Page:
2018 ASA Section Program

I want to thank everyone who suggested topics for our section’s ASA program. I received more great proposals than I could use, so I will be sending all those suggestions on to the organizers of the 2018 Sociology of Development section conference at the University of Illinois, in case they can make good use of them. After consulting with Council, here are the three member suggestions I chose:

1. Frontiers of Feminist Development

Organizers: Jennifer Keahey and Kristy Kelly

This panel invites papers analyzing emerging topics and issues in development theory and practice by drawing on feminist, intersectional, post-colonial, and/or indigenous perspectives. Potential topics may include (but are not limited to): socio-environmental impacts of extractive industry, megaprojects, GMOs, and/or climate change; alternative models of social, economic and environmental sustainability, innovations in community organizing, knowledge-production, and resistance; and, integration and translation of human rights paradigms in local contexts. Critical questions of interest include: What are the frontiers of feminist development theory, research and practice? How can the practices of local, national, and global development institutions be improved by integrating insights from feminist, post-colonial, and/or indigenous theories? 

2. States, Parties, and Movements in the Global South: Rethinking the “State” in Development

Organizer:  Gowri Vijayakumar

Traditional theories of the state have tended to conceptualize it as a unitary entity, separate from political parties and social movements.  Development sociologists focusing on the global South have increasingly offered broader understandings of states, their role in development, their relation to political parties, and their engagement with civil society, including populist movements on the right and left, labor movements, feminist and LGBTQ movements, and movements of ethnic and racial minorities.  This panel invites papers that offer innovative approaches to states and state programs, global development institutions, political parties, and social movements in the global South.  Papers drawing on research from Africa, Asia, and Latin America, or offering comparative approaches, are particularly welcome.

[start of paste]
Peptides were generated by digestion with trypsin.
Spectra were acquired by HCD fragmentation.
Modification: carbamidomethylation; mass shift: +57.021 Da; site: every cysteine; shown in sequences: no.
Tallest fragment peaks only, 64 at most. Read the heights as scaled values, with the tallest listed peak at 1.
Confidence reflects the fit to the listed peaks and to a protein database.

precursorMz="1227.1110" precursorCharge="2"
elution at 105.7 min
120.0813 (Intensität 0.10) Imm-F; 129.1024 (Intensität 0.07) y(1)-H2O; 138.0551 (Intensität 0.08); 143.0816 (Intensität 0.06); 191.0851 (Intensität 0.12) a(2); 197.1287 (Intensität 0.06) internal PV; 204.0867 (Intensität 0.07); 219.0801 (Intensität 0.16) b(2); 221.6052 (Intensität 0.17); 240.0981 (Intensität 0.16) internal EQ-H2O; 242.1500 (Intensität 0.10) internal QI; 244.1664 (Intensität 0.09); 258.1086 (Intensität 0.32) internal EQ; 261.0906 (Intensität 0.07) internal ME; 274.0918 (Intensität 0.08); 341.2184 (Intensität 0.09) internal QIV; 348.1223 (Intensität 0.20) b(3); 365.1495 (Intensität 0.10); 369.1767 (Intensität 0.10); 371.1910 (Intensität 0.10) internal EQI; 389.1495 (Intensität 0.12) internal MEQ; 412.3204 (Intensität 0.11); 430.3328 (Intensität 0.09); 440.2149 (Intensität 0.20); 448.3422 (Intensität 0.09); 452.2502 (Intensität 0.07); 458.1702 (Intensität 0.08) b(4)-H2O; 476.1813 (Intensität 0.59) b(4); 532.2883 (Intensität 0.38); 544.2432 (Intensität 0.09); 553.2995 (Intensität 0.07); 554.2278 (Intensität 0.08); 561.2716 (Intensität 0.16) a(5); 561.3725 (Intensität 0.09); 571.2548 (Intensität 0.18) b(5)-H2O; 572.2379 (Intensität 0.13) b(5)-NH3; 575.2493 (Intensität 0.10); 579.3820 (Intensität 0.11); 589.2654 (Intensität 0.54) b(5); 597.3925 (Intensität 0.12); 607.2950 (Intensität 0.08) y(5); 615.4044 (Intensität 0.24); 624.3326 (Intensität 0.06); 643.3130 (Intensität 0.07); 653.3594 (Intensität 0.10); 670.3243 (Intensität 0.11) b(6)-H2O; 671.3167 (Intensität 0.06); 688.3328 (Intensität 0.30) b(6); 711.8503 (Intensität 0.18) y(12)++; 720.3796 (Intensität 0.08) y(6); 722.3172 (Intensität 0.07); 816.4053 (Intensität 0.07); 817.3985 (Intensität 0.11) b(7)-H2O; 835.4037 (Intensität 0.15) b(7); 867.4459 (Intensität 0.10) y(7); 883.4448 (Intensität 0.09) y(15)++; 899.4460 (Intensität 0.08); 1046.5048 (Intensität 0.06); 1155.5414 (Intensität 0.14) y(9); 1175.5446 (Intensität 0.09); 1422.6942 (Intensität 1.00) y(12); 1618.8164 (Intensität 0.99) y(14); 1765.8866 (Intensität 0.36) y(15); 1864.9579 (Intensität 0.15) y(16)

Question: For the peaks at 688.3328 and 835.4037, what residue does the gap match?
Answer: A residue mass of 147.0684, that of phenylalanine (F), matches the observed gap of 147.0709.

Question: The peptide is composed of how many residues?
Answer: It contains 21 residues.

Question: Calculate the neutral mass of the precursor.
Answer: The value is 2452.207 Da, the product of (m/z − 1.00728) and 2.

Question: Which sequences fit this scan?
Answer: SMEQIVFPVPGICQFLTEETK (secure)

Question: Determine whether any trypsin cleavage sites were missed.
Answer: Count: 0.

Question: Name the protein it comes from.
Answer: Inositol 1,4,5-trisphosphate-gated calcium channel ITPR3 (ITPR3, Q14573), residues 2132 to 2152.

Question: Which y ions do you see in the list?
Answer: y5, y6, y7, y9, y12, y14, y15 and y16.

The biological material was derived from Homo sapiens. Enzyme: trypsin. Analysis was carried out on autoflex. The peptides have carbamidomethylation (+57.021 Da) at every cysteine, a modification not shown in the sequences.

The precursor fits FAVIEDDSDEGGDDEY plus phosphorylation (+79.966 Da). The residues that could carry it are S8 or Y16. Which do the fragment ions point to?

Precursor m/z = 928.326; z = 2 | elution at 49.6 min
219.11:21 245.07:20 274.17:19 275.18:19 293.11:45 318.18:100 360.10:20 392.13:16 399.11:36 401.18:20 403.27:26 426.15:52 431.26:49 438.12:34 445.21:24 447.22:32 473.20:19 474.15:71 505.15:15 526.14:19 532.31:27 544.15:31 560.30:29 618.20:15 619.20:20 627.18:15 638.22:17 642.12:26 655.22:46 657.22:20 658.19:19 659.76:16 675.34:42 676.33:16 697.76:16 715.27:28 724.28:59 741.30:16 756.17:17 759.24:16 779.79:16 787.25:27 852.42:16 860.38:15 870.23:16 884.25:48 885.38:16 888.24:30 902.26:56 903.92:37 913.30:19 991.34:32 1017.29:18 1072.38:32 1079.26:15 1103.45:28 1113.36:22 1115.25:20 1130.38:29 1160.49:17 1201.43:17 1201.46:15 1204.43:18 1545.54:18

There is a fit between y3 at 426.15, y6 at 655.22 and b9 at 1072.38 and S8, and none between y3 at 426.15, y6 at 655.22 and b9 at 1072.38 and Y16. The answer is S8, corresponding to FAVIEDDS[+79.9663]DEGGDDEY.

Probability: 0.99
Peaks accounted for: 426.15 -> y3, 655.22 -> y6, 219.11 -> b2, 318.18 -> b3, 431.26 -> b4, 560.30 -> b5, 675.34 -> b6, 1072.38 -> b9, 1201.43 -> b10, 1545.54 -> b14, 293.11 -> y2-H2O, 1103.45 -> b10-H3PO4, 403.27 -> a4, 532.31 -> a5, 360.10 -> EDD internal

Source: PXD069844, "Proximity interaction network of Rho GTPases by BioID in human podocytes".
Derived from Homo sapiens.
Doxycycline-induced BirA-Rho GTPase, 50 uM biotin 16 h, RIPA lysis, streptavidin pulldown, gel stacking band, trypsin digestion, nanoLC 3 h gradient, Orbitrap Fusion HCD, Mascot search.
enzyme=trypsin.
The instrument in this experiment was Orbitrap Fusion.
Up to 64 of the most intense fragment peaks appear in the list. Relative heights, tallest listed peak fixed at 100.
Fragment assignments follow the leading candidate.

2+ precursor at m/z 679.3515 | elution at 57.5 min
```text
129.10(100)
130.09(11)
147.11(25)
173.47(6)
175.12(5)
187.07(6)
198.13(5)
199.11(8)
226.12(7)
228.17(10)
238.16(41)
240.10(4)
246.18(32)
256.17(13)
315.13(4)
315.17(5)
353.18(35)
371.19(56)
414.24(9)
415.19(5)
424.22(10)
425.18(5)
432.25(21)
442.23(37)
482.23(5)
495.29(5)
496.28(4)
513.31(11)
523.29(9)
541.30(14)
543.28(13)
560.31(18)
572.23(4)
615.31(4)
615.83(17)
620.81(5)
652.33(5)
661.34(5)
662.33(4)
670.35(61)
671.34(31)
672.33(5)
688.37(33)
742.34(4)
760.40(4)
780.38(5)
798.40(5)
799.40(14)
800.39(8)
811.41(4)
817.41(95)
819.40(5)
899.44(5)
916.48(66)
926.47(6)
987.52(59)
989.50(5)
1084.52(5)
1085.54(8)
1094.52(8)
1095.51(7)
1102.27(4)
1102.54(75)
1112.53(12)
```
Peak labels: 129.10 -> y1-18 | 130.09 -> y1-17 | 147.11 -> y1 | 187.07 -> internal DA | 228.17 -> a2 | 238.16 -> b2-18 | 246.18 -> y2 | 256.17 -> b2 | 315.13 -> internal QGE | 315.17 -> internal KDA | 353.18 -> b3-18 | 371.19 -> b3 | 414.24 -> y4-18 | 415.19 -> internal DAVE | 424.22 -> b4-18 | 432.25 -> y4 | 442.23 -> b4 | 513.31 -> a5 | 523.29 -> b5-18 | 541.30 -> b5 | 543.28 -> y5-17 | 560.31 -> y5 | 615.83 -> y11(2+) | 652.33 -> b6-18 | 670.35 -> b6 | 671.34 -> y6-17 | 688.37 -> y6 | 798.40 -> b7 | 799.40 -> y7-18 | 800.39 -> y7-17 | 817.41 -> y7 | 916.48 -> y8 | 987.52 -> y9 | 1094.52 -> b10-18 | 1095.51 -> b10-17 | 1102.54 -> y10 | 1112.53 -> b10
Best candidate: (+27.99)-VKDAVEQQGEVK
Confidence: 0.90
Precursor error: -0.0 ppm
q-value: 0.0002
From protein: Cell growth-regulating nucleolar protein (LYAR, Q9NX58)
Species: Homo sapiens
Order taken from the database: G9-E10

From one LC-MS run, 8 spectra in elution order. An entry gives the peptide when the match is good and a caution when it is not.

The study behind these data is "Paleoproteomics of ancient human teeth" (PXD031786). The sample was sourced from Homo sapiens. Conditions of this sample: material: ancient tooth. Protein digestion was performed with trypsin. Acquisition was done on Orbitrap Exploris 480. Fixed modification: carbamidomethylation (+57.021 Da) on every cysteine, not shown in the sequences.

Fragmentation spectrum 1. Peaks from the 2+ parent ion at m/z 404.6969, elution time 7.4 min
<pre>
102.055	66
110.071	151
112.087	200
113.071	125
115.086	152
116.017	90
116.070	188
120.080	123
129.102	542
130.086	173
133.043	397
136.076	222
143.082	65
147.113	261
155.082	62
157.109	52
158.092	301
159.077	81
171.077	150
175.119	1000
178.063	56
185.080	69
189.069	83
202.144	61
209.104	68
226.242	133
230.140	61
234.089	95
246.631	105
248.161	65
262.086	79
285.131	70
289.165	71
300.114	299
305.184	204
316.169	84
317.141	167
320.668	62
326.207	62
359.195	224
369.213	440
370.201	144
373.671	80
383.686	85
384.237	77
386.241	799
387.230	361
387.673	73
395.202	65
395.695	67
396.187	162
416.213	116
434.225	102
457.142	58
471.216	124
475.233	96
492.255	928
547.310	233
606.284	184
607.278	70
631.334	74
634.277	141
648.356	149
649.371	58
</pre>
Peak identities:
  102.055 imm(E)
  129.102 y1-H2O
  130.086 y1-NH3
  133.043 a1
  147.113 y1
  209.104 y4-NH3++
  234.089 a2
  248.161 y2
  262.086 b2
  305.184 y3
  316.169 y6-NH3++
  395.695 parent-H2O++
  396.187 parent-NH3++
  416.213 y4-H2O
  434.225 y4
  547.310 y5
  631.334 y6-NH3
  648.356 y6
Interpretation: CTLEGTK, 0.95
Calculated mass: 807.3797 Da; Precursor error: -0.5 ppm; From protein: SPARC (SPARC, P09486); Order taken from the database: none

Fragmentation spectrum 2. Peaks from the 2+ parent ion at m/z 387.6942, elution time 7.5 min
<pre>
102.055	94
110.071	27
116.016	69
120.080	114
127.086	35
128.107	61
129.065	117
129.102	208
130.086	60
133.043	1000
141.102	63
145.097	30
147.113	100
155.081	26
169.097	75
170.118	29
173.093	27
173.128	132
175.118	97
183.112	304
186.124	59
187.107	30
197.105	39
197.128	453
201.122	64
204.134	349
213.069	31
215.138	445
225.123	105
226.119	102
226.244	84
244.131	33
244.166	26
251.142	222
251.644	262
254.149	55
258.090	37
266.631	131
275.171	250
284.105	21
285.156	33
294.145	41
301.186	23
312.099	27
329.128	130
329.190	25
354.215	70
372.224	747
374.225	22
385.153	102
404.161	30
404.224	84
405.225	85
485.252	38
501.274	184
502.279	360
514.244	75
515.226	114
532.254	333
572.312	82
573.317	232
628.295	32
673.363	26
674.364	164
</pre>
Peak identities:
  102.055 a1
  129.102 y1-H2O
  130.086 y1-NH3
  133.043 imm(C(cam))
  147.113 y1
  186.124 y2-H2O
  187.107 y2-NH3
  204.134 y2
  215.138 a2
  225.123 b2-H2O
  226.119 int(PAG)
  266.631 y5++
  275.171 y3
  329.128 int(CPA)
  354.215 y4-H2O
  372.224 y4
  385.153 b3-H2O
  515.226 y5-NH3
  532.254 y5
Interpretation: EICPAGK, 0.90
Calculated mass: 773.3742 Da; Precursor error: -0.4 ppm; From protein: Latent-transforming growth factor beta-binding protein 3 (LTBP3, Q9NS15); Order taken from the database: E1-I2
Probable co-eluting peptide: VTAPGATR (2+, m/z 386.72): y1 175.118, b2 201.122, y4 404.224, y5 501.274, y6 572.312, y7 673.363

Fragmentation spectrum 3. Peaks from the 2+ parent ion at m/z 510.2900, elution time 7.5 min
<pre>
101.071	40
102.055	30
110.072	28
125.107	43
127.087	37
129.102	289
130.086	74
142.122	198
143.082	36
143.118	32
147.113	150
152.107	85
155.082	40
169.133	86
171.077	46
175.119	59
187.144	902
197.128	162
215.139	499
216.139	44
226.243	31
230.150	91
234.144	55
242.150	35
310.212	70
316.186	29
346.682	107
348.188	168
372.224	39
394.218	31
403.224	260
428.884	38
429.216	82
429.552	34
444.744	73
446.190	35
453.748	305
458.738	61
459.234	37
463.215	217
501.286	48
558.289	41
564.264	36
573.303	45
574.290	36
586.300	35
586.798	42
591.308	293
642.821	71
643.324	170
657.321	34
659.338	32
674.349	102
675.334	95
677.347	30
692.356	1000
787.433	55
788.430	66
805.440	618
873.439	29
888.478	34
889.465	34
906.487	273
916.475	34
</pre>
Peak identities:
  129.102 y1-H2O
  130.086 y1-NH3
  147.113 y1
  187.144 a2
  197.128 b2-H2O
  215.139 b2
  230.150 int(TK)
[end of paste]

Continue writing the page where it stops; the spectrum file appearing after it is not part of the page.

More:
3. Cities and Development

Organizer: Patrick Heller

Since the mid-20th century, poor countries have undergone accelerated processes of urbanization, and the majority of the world’s population now lives in cities. Varied theoretical approaches from the sociology of development, from modernization to dependency, have emphasized “over-urbanization” and “urbanization without industrialization”, while recent scholarship has turned to questions about  the effects of neoliberal restructuring. The degree to which newer urban contexts are defined by the politics of a “reserve army of the unemployed”, clientelism and populism, has been subject to considerable debate, as has the relationship between governing institutions and social inequalities in such contexts. This panel invites contributions that address how and why cities are increasingly central for rethinking the politics of development and state-building.

Thanks to those who proposed these sessions, and to those who agreed to organize them. In case none of the topics listed above are a good fit for your work, please keep in mind that, in addition to the roundtables (which will be organized by Benjamin Bradlow), another place you might want to submit is the general sociology of development paper session. Keep an eye out for the ASA 2018 call for papers, which will have more information about the submission process.


 Please let me know if you have questions or concerns about any of the above.

 As always, thanks for your contributions to our section community!


Jennifer Bair

Associate Professor & Associate Chair

Department of Sociology

University of Virginia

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